The internet can create an illusion of interconnectedness. Similar interests (music, sports, pop culture, etc.) connect people. That’s not new news. These connections take a part in shaping our society by creating, merging and shifting subcultures. Since the introduction of the internet and social media, it has become much easier to zone in with those similar to us. Which is fine, to a degree, but it presents this new opportunity to shut out the rest. Everything from beauty ideals to political views are affected by these bubbles of social beliefs. Monkey see things like me; monkey do things like me.
Even though we aren’t beating on our chests and baring our choppers like other primates, humans still have this primate instinct to express with visual cues. As more social users curate their lives, traditional ideas of what it means to be a “brand” are shifting. As Dr. Brie Linkenhoker Ph.D puts it, “we evolved to be primates who interact with a limited number of other primates. We didn’t really evolve to make our brands or our beliefs known to thousands or millions, and to process what those people think about us.”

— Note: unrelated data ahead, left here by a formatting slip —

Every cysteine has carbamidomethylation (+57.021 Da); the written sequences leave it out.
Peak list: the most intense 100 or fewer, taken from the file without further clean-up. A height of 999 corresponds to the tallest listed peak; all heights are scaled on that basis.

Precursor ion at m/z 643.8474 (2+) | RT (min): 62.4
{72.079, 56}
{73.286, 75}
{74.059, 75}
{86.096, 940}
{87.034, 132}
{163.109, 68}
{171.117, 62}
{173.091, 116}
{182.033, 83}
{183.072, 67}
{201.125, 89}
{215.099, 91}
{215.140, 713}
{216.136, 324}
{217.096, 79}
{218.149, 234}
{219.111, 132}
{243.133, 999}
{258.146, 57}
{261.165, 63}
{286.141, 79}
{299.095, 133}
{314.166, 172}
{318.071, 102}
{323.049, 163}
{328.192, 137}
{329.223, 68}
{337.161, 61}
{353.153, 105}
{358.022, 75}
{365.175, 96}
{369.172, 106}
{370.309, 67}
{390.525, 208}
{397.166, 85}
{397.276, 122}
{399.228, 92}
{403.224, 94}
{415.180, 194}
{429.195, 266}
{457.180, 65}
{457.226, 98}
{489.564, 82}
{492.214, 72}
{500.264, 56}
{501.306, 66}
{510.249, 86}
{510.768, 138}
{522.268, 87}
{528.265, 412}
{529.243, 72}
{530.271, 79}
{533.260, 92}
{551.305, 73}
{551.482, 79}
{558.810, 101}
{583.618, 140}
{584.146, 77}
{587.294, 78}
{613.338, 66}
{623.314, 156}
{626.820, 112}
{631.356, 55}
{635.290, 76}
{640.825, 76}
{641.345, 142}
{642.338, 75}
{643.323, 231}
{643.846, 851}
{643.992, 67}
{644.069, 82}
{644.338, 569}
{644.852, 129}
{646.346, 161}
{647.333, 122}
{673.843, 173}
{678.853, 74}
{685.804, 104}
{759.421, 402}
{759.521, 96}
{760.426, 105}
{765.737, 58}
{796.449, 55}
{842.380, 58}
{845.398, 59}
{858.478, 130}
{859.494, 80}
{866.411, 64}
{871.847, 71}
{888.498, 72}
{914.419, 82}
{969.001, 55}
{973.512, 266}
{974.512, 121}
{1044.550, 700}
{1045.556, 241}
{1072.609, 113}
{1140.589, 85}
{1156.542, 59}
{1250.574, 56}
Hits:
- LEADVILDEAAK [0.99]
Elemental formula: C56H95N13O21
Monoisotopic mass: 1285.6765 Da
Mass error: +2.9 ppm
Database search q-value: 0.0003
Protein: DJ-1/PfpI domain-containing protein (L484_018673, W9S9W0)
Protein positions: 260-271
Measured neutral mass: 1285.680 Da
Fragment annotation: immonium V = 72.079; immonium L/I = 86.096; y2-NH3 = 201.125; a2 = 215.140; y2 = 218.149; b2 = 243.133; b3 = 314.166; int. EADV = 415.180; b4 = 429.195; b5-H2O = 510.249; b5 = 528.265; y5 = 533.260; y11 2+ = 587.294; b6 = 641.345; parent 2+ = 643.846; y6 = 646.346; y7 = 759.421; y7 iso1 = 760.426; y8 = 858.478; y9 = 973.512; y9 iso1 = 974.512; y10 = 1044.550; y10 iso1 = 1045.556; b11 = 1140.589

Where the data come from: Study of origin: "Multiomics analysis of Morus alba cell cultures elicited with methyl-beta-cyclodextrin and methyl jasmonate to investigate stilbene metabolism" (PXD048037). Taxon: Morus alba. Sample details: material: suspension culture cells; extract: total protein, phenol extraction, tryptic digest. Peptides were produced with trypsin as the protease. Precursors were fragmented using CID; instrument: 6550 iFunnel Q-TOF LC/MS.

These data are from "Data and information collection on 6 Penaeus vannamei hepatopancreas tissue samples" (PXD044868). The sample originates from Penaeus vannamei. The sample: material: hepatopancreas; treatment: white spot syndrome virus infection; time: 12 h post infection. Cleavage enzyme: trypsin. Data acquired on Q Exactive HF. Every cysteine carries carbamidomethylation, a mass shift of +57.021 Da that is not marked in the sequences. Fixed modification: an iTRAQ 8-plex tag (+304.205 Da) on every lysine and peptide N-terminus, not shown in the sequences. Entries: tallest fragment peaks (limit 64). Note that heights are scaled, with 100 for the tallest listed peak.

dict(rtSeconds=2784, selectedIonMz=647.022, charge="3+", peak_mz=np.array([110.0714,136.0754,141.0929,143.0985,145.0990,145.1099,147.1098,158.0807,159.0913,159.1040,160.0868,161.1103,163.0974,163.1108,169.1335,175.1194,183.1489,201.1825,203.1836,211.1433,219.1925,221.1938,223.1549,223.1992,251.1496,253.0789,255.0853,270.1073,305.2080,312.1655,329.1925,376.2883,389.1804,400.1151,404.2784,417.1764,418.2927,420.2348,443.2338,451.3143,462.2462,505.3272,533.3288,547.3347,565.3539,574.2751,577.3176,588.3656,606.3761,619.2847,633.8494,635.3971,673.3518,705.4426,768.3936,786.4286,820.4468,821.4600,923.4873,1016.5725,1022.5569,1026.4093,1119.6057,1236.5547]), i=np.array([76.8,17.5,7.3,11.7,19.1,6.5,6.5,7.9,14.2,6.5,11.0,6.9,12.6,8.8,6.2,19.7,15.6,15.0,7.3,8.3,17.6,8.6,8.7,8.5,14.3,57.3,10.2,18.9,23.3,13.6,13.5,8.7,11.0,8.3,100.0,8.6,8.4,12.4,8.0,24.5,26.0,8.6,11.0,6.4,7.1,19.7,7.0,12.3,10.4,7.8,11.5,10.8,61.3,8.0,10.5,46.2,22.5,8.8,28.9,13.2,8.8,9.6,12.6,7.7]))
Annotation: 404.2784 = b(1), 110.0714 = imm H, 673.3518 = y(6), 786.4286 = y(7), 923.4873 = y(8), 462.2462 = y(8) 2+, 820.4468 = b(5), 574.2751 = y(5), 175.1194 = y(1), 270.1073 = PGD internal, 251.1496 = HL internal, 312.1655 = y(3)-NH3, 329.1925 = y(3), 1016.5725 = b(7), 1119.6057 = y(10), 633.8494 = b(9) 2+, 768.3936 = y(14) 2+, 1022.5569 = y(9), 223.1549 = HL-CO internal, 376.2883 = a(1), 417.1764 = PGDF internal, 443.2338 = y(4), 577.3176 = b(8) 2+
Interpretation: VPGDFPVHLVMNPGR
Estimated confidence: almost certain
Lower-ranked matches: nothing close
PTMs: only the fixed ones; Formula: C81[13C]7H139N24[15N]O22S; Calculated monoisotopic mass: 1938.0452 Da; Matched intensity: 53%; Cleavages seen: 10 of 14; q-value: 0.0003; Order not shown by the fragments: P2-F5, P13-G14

According to a Viacom Velocity study, 70 percent of Millennials choose activities that will give them things to post. They’re putting out a filtered version of themselves, taking in a filtered version of the world … and the façade continues. The accessibility of status and influence appears ripe for the picking online. But bottom line is our reality is experiencing hyper-distortion. And that’s when expectations can turn rotten. What is happening on these screens isn’t always real, but it always has real effects.
Without challenging our views of the world, we become stagnate – plain and simple. Paying attention to how we use technology helps ensure it is making positive additions to our lives. Set your privacy settings. Use the platform features to your advantage. Put the power in your hands. If our phones are going to be smart, we should be, too. Things are pretty bananas these day, but it’s only a slippery slope if we let it be.